The next June, we met in Prince George, with plans of carrying on toward Haida Gwaii, and tackling Hecate. But with one storm after another crashing into the B.C. coast—and no end to the foul weather in sight—we reluctantly turned around.

Thank goodness because we weren’t ready. Not even close.

A few months later, I herniated a disc in my back. Unable to even walk for months, I was devastated. The dream of crossing Hecate seemed impossible. Little did I know, the five-year recovery journey would be a gift that left us a much stronger team, and much better prepared to tackle Hecate.

A key to crossing Hecate is choosing the right weather window. No one conquers the Strait. Rather, they sneak across in a rare moment of calm, always aware conditions could change in a heartbeat.

For summer after summer, we watched Hecate’s weather patterns, recording forecast wind and wave heights versus actual buoy observations. We learned what conditions preceded rare calm periods and how long the smooth waters lasted. Entire seasons would pass without a single favorable paddling day.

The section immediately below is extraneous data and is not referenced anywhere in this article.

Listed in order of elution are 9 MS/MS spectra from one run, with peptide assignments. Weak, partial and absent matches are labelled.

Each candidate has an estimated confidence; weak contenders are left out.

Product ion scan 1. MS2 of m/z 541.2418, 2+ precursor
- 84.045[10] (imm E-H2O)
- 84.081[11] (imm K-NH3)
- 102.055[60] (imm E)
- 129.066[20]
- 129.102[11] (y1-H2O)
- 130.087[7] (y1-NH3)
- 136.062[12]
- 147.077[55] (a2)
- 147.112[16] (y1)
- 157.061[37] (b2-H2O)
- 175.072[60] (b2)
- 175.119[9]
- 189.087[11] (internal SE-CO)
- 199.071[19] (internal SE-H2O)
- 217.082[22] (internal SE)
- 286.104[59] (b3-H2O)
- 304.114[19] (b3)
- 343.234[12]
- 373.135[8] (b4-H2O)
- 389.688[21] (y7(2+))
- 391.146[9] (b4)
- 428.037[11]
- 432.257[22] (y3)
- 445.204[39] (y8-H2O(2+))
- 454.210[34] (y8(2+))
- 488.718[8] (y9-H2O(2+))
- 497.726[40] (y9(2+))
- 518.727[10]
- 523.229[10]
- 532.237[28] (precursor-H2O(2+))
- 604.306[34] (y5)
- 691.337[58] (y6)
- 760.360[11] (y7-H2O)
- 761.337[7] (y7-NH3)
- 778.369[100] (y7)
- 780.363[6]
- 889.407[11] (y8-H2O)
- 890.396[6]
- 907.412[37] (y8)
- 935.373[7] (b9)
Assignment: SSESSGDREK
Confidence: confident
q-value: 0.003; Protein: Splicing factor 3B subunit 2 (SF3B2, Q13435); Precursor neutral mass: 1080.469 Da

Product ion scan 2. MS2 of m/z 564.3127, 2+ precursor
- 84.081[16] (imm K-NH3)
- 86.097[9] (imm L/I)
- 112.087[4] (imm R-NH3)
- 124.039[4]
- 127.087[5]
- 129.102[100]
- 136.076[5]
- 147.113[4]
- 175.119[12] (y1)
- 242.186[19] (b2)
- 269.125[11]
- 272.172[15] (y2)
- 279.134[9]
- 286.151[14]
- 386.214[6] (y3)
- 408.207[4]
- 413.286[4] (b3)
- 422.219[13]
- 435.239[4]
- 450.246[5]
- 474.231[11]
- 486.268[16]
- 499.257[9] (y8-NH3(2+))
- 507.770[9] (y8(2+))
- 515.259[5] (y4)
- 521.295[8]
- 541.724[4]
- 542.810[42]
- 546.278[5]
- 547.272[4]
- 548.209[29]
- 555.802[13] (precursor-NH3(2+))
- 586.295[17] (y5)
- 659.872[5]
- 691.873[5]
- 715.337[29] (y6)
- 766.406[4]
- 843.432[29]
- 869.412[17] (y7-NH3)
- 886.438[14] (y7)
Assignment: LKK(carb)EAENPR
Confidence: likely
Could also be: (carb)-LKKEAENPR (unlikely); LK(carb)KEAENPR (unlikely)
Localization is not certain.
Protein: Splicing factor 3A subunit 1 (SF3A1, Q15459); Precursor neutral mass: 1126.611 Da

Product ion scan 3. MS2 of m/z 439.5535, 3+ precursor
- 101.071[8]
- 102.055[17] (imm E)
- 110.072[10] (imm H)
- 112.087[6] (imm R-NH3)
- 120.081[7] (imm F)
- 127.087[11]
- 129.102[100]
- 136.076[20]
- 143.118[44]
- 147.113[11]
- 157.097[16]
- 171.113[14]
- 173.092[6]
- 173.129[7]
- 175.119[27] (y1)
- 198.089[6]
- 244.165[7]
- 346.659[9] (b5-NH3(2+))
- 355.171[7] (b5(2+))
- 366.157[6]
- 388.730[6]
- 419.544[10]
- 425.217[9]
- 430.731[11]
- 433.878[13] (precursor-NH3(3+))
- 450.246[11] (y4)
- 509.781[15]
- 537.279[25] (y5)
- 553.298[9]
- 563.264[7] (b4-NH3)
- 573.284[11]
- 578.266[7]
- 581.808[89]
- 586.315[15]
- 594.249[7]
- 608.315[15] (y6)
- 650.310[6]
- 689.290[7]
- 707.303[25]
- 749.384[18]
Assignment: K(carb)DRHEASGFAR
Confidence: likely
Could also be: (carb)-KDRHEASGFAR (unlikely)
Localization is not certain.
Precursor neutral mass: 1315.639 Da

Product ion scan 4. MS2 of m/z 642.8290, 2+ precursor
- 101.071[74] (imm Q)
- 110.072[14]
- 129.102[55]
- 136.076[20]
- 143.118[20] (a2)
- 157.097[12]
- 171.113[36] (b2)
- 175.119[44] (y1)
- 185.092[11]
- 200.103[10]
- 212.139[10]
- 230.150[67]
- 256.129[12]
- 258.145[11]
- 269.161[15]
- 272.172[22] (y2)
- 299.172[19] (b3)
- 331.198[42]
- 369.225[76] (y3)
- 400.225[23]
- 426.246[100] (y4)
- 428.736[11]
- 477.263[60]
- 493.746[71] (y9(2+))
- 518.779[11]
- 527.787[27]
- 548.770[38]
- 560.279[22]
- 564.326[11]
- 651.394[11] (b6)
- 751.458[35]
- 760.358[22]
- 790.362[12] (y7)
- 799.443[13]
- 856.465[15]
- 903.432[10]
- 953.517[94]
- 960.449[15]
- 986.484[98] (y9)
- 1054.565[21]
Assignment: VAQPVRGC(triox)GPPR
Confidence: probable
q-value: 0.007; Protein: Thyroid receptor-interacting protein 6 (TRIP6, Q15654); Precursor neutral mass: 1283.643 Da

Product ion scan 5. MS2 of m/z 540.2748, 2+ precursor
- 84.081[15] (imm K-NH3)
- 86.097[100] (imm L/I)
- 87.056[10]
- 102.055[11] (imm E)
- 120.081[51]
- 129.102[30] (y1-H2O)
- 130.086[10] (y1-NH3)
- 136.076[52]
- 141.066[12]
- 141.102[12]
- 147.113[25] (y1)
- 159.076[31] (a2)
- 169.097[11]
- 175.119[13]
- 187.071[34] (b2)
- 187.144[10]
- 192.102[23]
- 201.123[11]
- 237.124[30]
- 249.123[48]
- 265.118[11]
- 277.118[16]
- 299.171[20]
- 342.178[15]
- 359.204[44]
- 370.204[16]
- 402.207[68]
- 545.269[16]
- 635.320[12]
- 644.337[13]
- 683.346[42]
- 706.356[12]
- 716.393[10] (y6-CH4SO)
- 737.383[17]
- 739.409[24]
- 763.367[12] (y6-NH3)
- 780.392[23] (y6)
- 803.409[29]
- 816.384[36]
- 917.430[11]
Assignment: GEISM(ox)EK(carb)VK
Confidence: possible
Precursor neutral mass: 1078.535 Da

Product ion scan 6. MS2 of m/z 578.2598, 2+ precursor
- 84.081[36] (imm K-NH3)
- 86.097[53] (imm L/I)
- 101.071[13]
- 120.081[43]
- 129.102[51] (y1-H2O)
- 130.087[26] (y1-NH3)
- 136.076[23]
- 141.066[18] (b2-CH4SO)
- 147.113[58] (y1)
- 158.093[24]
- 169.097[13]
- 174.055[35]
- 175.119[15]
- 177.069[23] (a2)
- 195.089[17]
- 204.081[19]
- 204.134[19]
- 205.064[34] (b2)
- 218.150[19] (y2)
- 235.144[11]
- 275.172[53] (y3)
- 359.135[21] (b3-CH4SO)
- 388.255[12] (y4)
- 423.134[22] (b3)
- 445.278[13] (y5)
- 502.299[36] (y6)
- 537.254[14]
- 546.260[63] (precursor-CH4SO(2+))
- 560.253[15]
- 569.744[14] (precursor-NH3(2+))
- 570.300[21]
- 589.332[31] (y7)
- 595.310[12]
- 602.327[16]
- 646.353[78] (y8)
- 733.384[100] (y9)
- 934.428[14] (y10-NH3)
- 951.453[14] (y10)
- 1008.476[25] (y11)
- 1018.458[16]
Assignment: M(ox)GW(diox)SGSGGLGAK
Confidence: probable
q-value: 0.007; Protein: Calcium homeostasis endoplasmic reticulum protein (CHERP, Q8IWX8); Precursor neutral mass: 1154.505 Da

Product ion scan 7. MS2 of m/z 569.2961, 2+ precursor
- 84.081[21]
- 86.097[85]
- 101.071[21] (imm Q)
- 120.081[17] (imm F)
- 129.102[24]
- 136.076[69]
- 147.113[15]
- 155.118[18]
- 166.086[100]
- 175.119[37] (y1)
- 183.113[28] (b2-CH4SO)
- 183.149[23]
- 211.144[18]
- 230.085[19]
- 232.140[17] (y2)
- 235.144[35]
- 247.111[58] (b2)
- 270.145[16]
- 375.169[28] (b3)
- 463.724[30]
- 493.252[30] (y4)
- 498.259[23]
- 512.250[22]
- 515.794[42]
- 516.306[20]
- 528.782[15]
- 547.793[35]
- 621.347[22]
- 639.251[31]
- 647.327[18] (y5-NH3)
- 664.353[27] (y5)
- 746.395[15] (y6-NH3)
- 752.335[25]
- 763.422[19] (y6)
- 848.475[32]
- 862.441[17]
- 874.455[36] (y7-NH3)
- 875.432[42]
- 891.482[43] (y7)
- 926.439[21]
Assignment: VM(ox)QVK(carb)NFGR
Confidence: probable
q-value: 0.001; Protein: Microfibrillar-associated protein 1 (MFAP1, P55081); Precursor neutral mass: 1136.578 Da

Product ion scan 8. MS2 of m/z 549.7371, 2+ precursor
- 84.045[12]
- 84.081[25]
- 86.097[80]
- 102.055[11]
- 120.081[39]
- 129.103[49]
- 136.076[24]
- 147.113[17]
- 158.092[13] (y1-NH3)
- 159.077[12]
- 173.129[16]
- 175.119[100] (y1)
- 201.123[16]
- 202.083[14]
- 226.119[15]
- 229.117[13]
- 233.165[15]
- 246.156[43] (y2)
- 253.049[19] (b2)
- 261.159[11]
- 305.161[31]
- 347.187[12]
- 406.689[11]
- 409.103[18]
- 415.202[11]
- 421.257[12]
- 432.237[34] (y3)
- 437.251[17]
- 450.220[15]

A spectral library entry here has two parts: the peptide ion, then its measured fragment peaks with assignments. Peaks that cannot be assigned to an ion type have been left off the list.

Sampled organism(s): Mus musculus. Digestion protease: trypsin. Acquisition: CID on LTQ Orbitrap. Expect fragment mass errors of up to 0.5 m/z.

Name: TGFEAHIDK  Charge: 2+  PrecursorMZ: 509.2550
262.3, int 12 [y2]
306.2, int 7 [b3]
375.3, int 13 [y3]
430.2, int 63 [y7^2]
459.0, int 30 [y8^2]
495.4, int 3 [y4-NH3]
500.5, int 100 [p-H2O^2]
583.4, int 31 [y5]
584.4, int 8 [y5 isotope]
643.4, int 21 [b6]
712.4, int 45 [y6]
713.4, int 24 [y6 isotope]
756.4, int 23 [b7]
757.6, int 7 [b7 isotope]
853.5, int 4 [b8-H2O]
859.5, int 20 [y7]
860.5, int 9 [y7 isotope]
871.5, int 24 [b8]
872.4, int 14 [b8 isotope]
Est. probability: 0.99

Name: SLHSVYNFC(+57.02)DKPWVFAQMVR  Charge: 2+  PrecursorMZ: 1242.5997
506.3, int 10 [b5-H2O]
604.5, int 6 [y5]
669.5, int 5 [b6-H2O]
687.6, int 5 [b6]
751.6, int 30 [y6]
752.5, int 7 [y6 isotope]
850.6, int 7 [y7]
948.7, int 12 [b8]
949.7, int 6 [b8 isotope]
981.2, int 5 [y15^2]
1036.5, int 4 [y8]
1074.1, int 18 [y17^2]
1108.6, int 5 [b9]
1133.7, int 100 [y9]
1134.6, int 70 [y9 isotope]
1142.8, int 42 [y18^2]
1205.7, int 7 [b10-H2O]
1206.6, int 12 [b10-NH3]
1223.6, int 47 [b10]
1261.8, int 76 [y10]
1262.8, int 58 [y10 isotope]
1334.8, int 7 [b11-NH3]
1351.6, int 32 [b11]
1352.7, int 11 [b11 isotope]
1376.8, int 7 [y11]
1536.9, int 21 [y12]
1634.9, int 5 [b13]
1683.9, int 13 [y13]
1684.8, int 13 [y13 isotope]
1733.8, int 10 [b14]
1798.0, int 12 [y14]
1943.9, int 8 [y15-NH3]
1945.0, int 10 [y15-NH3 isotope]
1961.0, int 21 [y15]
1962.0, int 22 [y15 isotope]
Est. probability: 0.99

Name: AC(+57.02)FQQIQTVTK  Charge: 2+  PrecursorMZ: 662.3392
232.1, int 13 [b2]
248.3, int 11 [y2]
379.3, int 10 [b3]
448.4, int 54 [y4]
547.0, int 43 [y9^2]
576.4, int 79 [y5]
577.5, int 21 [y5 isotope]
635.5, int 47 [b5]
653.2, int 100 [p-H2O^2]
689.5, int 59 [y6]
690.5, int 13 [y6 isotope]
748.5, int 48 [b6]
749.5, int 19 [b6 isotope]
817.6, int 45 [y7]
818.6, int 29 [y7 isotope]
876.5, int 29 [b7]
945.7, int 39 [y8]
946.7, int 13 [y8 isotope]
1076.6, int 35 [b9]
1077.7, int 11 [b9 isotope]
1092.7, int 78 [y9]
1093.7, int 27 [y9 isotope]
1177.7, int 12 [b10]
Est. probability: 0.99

As my body healed, Norm and I tackled increasingly challenging SUP expeditions together, first retracing a Gitgat Grease Trail in the Great Bear Rainforest, then rounding Cape Scott, Brooks Peninsula, and finally Cape Caution. We grew comfortable paddling side by side in rough waters, aware of what the other was thinking without words, and able to make decisions even while battered by wind and waves.

As the seasons passed, we trimmed our gear to the barest minimum and learned to load our boards so they could ride downwind swells, push through chop and land safely in surf. We experimented with a vast constellation of different boards before eventually designing our own expedition paddleboards: Norm with Sunova and me with Starboard.

At last, setting out across the Strait

In May 2023—six years after first planning to cross Hecate—Norm and I arrived in Prince Rupert by ferry, long after midnight. With rain pelting down, we pitched our tent in a dark corner of a parking lot, listening to the marine weather forecast on a crackling VHF radio. The frontal system lashing the North Pacific would dissipate over the next day, and just as we had hoped, a brief period of light and variable winds would follow. Game on.